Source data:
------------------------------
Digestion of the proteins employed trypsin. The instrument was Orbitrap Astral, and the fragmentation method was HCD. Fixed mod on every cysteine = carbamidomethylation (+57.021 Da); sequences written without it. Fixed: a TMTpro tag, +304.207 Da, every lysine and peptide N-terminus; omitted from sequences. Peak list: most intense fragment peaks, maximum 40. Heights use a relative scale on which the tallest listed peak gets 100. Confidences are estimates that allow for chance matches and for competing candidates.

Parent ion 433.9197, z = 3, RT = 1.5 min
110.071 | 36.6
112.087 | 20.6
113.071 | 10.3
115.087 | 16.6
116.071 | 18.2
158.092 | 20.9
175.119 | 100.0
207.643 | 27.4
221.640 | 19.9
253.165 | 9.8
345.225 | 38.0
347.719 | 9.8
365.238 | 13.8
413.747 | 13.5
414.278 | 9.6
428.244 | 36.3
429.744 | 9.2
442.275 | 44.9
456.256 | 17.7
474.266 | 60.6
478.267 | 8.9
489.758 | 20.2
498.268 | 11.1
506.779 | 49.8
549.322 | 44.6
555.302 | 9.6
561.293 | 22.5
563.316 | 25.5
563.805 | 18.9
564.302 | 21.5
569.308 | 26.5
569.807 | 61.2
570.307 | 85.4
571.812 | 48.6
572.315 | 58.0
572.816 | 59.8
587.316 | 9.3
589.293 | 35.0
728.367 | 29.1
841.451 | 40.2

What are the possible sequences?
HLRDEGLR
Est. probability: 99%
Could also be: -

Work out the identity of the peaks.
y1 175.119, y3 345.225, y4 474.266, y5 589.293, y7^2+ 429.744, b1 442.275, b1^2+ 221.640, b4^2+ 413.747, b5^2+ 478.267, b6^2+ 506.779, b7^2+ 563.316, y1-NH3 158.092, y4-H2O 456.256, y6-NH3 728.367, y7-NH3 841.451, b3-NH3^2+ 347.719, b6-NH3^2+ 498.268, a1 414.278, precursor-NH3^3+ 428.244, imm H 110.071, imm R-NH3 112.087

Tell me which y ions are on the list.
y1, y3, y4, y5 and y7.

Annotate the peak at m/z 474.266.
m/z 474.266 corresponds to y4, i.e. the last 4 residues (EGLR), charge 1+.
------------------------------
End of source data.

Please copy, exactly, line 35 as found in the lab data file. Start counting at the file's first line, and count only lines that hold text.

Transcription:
570.307 | 85.4